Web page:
Hong Kong policy paralysis erodes special position to benefit of peers

Hong Kong policy paralysis erodes special position to benefit of peers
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For decades, Hong Kong has thrived with its unique status, facilitating investment and trade between Asia and the West. Its airport, seaport, and railways link goods, services, and travelers to the region for trade and commerce, with rising connectivity with mainland China. While Chinese cities are investing heavily in hard infrastructure to rival Hong Kong, what is truly irreplaceable about Hong Kong is its special status, or “one country two systems,” that puts it in a unique position compared to the tightly controlled Chinese economic and financial system that includes import duties, value added taxes, capital controls, and restrained labor mobility.

Behind the capital market power of Hong Kong is its unique “soft infrastructure” that China has relied on to deal with the economic shortcomings of the mainland, especially access to international capital markets. Hong Kong is an important springboard for foreign direct investment, as 64 percent of inward foreign direct investment to the mainland comes from Hong Kong and 65 percent of outward foreign direct investment was also channeled through Hong Kong between 2010 and 2018. Hong Kong has long been the largest offshore center for China and holds a special access to Chinese equity and fixed income markets through stock and bond connections. The city took 73 percent of initial public offerings from mainland companies overseas from 2010 to 2018.

It is not just capital but also labor that can move freely in Hong Kong. Both Hong Kong residents and foreign residents enjoy relatively unrestricted travel due to fewer visa restrictions. The Hong Kong government markets itself to the international business community as the primary location for doing business in Asia and with mainland China. With the Hong Kong Policy Act of 1992, the United States has treated Hong Kong as a special autonomous region and exempts it from many tariffs imposed on China.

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Thanks to this, whether it is tourism, finance, or trade, Hong Kong is punching above its weight as regional and global players take advantage of this special status. Hong Kong International Airport, for example, boasts to be the largest air cargo hub, while the deepwater seaport ranks seventh busiest in the world. Hong Kong, with a population of 8 million, welcomed an impressive 65 million tourists last year.

The reexporting of goods is also huge, amounting to one and a half times the gross domestic product. Beyond trade and tourism, Hong Kong is seen as a parking place for regional wealth, given its strong property rights, rule of law, and open capital account. Real estate transaction value in Hong Kong last year was 23 percent of gross domestic product due to strong demand and perception of excellent storage of wealth.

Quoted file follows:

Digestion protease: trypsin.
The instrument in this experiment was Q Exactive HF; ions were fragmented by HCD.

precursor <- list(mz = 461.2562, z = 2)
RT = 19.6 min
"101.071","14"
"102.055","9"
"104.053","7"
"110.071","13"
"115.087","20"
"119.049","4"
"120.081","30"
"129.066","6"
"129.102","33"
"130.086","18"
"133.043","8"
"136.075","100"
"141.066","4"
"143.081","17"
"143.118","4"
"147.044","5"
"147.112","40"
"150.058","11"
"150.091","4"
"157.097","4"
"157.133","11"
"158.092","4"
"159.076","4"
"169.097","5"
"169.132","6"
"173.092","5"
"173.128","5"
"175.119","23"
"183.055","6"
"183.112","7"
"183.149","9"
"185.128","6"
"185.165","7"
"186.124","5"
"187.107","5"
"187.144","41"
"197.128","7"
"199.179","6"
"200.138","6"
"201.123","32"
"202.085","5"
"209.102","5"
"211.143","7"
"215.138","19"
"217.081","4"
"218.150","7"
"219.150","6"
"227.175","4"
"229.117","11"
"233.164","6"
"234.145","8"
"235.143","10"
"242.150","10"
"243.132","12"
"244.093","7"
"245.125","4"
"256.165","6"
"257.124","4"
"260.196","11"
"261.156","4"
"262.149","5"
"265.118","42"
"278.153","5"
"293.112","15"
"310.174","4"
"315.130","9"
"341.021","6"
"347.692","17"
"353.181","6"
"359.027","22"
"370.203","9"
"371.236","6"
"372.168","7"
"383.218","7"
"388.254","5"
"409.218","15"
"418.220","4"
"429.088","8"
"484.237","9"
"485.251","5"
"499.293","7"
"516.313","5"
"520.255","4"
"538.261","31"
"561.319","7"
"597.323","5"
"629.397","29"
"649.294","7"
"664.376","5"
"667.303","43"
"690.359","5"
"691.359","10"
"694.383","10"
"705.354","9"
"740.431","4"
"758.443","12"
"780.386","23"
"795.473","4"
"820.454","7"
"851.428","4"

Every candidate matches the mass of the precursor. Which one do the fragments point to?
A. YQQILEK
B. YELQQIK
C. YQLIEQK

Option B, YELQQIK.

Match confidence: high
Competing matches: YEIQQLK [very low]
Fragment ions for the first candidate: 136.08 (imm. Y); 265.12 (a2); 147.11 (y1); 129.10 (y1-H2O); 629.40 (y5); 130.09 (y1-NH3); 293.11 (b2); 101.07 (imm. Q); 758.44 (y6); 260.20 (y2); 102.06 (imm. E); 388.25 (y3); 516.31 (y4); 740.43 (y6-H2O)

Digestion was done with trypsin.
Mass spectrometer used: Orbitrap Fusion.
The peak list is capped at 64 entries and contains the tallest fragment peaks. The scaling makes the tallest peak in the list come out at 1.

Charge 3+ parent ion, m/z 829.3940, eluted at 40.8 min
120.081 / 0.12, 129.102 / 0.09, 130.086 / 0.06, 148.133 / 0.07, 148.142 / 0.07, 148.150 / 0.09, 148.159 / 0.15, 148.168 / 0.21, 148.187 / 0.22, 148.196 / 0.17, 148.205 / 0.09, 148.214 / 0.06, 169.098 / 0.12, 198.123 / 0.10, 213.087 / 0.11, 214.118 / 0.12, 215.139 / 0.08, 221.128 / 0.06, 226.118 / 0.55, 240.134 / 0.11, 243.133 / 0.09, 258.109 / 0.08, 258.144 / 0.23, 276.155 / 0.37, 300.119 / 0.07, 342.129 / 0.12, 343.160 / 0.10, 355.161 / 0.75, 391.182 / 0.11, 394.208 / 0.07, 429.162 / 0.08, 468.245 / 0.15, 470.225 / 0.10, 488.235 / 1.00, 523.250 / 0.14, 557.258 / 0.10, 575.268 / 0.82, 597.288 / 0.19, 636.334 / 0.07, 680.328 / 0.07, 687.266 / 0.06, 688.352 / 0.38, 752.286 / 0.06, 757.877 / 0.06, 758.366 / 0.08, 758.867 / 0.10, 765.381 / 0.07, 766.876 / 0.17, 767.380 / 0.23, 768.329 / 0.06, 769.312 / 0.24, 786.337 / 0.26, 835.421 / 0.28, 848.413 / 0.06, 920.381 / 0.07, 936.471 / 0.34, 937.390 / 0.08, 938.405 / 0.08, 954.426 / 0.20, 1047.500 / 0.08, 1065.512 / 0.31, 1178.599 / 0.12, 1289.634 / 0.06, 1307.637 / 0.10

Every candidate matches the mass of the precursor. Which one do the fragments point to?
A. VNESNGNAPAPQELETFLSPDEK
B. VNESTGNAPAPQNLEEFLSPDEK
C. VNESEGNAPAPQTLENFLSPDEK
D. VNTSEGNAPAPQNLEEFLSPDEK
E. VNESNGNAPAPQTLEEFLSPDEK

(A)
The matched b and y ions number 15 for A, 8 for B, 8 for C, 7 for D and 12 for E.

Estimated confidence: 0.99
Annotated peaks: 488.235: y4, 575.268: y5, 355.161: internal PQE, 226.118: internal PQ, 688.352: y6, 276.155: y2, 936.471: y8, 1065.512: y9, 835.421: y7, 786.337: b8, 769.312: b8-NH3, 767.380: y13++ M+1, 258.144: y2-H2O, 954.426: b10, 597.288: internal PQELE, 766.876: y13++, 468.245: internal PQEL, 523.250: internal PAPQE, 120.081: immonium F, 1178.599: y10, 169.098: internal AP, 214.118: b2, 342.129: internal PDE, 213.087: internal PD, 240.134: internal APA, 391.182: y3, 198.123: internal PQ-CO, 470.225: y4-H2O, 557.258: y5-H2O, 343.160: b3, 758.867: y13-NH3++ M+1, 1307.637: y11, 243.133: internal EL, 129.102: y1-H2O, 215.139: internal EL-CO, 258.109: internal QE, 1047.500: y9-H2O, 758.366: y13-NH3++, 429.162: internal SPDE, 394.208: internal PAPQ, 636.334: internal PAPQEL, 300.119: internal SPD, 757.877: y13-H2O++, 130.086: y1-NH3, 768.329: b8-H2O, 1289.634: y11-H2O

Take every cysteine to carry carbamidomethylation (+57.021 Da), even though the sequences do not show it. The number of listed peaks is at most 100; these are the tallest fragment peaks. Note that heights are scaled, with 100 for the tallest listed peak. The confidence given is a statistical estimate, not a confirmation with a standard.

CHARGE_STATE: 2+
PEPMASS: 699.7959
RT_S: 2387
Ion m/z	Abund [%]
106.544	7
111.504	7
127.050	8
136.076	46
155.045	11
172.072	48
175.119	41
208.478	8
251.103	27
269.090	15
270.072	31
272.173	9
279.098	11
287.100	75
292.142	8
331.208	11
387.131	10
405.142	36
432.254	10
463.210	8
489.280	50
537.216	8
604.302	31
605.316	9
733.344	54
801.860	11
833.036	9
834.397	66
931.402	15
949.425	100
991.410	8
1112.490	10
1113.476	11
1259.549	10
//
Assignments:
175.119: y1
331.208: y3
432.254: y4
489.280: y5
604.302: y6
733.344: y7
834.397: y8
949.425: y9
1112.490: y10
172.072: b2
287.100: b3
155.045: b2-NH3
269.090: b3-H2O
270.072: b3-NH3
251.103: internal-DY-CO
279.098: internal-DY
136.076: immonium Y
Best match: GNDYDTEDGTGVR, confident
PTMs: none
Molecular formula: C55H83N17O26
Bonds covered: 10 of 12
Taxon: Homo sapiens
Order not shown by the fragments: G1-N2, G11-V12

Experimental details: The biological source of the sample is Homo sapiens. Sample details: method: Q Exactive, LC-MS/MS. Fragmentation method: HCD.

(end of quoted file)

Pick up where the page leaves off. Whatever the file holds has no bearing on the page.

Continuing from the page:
While rapid integration with mainland China has served businesses, Hong Kong residents face increased competition from mainlanders for public goods, and believe upward mobility may be limited by more competition for assets and employment opportunities with China. The prolonged protests that shutdown the prized hard infrastructure of Hong Kong, especially its airport, and the clear ineffectiveness of policymakers in deescalating the tension indicates to investors that Hong Kong may not be the special and trusted place they initially thought it was.

Hong Kong now finds itself at risk as investors are looking to diversify. This current unrest limits investor security in bringing business to Hong Kong, but also increases scrutiny of Hong Kong businesses seeking to expand in other markets. Australia has already begun to treat investment from Hong Kong with the same scrutiny as the rest of China. In the United States, Congress is considering the Hong Kong Human Rights and Democracy Act that would leave the city vulnerable to American sanctions.

While Hong Kong is unlikely to face American sanctions, and the Chinese government still sees value in its ability to access global capital markets, investors are likely to hold off on additional investments in the city due to rising doubt surrounding its future. In a recent survey, 88 percent of businesses without offices in Hong Kong say that the political standoff would affect their future investment decisions, and 75 percent of those with offices there say that it would impact future investment decisions. 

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The bottom line is that while investment in Hong Kong may not change rapidly, continued uncertainty will erode the foundations that have made Hong Kong special in the minds of global businesses. Other cities like Singapore are viable alternatives to Hong Kong for businesses seeking a foothold in Asia. But it is not just Singapore. Malaysia and Thailand have already seen an influx of investment into luxury real estate at the expense of Hong Kong. Tourism in Thailand also experienced a surge over the summer as mainland Chinese tourists stayed away from Hong Kong.

The policy paralysis to resolve the difficult equation of Hong Kong being special while rapidly integrating with China, not just in economics but also in soft infrastructure, is increasingly jeopardizing investor faith in the sustainability to remain autonomous as it assimilates with China. Investors are asking when it will ultimately be subsumed into the mainland and lose its special status for businesses wishing to engage with the Chinese economy. The longer this goes on, the more fear from investors will drive them to hedge by engaging with competitors of Hong Kong.

Trinh Nguyen is a senior economist at Natixis and a nonresident scholar in the Asia Program with the Carnegie Endowment for International Peace.